The area we call ‘Tornado Alley’ extends from Texas and Oklahoma in the northeast and across to Kansas, Nebraska, and Iowa. Contrary to popular belief, this area does not shift since it’s hemmed in by two geographic boundaries – the Rocky Mountains and the Gulf of Mexico. Usually, the cool air that travels over the Rocky Mountains descends over the plains and collides with warm, moist air from the Gulf of Mexico. This collision results in a tornado. Tornado Alley experiences more tornadoes per square mile than anywhere else in the world.

Fun fact: Two-thirds of the world’s tornadoes occur in the United States, because of this phenomenon. However, tornado probabilities have a 30-year average. Central Oklahoma is at peak tornado season right now and Kansas City is close to a peak. Let’s break down why this region has been so quiet lately.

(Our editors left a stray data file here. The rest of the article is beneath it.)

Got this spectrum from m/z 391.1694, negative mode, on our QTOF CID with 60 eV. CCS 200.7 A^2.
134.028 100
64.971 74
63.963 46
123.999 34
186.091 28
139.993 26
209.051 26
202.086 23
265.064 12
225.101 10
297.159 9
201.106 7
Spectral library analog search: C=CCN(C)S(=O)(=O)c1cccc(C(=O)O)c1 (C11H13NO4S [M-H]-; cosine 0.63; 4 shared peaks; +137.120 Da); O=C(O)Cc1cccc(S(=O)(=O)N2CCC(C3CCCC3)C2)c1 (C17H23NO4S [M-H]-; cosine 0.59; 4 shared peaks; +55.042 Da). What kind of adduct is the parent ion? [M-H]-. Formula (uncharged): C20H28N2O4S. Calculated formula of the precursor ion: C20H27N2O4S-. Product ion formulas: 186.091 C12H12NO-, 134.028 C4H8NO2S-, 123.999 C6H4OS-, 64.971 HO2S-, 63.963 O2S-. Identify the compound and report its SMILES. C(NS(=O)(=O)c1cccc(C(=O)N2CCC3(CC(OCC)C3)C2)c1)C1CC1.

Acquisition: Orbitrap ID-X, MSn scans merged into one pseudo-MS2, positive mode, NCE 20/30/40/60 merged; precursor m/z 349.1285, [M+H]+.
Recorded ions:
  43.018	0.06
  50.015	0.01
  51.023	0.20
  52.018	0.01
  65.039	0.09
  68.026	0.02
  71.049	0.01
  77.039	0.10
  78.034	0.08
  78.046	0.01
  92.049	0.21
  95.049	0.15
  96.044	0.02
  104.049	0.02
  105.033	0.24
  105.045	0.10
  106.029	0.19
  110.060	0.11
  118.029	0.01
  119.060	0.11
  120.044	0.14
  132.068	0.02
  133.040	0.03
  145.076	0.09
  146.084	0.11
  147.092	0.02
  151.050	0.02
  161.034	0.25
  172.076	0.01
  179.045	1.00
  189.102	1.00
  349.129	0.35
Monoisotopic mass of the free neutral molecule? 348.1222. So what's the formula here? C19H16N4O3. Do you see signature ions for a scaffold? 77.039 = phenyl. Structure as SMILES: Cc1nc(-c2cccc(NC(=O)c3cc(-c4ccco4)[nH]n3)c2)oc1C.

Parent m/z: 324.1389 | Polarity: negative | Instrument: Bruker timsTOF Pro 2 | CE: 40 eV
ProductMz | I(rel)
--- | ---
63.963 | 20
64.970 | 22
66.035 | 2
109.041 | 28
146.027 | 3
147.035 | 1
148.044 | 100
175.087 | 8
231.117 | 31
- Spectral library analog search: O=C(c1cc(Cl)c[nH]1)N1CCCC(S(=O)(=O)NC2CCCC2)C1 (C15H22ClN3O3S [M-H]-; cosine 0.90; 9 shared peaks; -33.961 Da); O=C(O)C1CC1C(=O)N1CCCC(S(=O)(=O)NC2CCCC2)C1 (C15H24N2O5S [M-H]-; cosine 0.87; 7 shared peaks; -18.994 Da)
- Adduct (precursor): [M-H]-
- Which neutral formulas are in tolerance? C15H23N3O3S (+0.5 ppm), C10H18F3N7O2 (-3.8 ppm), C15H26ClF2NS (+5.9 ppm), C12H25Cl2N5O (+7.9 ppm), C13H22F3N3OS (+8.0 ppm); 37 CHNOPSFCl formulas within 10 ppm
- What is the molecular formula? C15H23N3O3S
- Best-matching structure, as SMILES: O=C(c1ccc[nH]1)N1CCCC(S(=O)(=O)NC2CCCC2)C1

Last week, despite a Tornado Watch being issued for Kansas City, the city experienced no tornados. It did however receive 1.60 inches of rain. Heavy rainfall, which started around Thursday night, plagued most of the region through the weekend. The wet weather can be attributed to the high pressure steadily building over Illinois and Wisconsin over last week. As air blew further away from high pressure and toward low pressure, the air sunk and temporarily cleared out the clouds. However, since dew points remained low across the Plains states, it stayed quiet as far as tornados go. As the dew points increased, it brought thunderstorms throughout the region over this past weekend. However, there will be no tornadoes since the main jet stream energy over Canada has not shifted south yet. This is why Tornado Alley will remain tornado-free for the time being, even as the region and its residents may experience flooding risks and damage due to severe weather conditions.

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